The Opening-Day Starter

After an impressive start that had some whispering his name for Heisman, Todd Boeckman showed some growing pains down the stretch in his first season as a starter. However, while the competition might be heating up around him, the senior gets the first crack at the job in Jim Tressel's offense.

When the Buckeyes line up for the first snap of 2008 on August 30 against Youngstown State, Todd Boeckman will be under center.

Count on it. At least, if Jim Tressel's past has anything to say about it.

Despite being the incumbent starter, the senior-to-be saw a drop-off in production during the second half of his first season as the team's starter. After throwing for 14 touchdowns and amassing four games of passing for 200 yards or more in the first six games, he threw for just nine more touchdowns and topped the 200-yard mark just once in the final six regular-season games.

He also threw eight of his 14 interceptions in the final seven games counting the team's loss to LSU in the BCS National Championship Game. Arguably his lowest point came in the team's 28-21 loss to Illinois in week 11, when he threw three interceptions and zero touchdowns.

It has all added up to a situation where Boeckman could potentially be feeling his grip on the starting job slipping as he heads into the offseason.

Or at least, that would be the case if someone besides Tressel was presiding over the team. The head coach entering his eighth season in Columbus has shown a tendency to favor upperclassmen when it comes to playing time.

For that, he has his father, Lee, to thank. When Jim was a college quarterback under his father at Baldwin-Wallace College in northern Ohio, he had one shot at the starting job: His senior season.

After spending three years learning the system and backing up the older players ahead of him, Jim quarterbacked his team to an 8-1 record under center. But while that year as a starter was earned through hard work and effort, it also came about because, under Lee Tressel, the senior got the first crack at the job.

"The senior, it was his job," said Ken Preseran, who backed up Jim during his senior season. "Obviously if it wasn't going well the head coach would make a switch, but the senior was up. The senior was first up. It was his job to lose."

Those lessons were not lost on Jim, who spent his senior season trying to be as efficient as possible. Official statistics from the season have been lost during the years, but Preseran described Tressel as a quarterback who was always careful with the football – an asset he preaches in his own quarterbacks today.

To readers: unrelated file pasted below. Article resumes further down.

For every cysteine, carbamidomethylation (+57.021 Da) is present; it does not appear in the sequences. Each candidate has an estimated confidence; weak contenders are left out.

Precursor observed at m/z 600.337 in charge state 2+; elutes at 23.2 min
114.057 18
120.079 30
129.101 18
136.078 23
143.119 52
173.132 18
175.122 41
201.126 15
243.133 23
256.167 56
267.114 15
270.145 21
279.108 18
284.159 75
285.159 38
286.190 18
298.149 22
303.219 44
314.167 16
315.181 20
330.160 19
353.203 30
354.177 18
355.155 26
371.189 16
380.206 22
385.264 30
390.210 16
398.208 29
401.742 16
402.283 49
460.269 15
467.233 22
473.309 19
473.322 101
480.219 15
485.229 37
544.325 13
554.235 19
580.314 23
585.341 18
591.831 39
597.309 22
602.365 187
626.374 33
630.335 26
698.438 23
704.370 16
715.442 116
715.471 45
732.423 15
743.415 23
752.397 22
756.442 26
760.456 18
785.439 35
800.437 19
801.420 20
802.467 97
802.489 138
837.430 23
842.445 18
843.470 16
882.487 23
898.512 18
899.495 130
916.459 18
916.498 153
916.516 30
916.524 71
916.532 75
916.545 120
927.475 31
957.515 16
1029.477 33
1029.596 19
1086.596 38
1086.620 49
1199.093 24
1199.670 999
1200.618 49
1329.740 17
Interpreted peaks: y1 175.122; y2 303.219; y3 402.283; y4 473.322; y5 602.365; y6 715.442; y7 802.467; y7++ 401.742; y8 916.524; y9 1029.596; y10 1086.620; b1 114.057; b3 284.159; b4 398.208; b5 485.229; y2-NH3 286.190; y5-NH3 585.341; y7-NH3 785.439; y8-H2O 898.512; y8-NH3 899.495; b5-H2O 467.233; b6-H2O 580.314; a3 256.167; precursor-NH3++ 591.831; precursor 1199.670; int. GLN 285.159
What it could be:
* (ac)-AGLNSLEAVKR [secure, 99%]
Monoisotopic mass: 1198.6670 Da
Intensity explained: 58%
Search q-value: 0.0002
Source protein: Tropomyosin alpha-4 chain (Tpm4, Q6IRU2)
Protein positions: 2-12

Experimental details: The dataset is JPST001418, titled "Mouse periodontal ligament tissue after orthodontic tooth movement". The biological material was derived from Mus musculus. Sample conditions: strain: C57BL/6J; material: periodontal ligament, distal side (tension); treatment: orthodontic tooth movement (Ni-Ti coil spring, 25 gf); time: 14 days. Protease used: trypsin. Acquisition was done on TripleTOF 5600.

Still, Tressel is haunted by an interception he threw against Wittenberg in a 17-0 loss that knocked B-W out of the playoffs.

"My senior year in the Ohio Conference championship, I was rolling to the right and I had a choice to make: Would I run it in or should I throw it?" he said. "I chose to throw it, it was picked and we lost the game."

From that aspect, Tressel has to be less than pleased with the 14 interceptions Boeckman threw last season – most by a quarterback during the Tressel era and third-highest in OSU history.

In addition, the coaches felt confident enough in the abilities of redshirt freshman Antonio Henton to apparently create a game plan that involved his talents for the national championship game. To top it off, the Buckeyes are in the running for the nation's top quarterback in Terrelle Pryor, a prospect who figures to make an immediate impact immediately upon setting foot on campus.

Both figure to push Boeckman to perform his best and could challenge to take the spot should he falter as the season goes on, but history has shown that Tressel is reluctant to change starting quarterbacks unless things are going drastically wrong.

In 2001, sophomore Craig Krenzel started two games in place of senior Steve Bellisari after the team captain was arrested for driving under the influence. Bellisari then hung onto the starting job until he graduated, only giving way to classmate Scott McMullen for two games due to injury.

Heading into the 2007 season, Boeckman was embroiled with Henton and sophomore Robby Schoenhoft in a quarterback duel that was his to lose all along. As soon as Heisman Trophy winner Troy Smith graduated, Tressel handed the reins to Boeckman – albeit slyly and with reservations at first.

"If there were a game today, for instance, Todd Boeckman would line up and start the game," Tressel said before the team began spring practices. "Todd has an experience advantage for sure. I think another advantage he has which Robby and Antonio have to work real hard to overcome is Todd didn't spend the whole last year or so reading cards and running plays just from a robotic standpoint. Todd got to work on learning conceptually what we are doing and those types of things."

Still, faced with the challenge of breaking in a new starter, Tressel gave Boeckman the first shot at the job and he took it and ran with it. Despite his shortcomings, he was named first-team All-Big Ten by the media following the season.

And if Tressel's track record and background have anything to say about it, he will be the starter on opening day.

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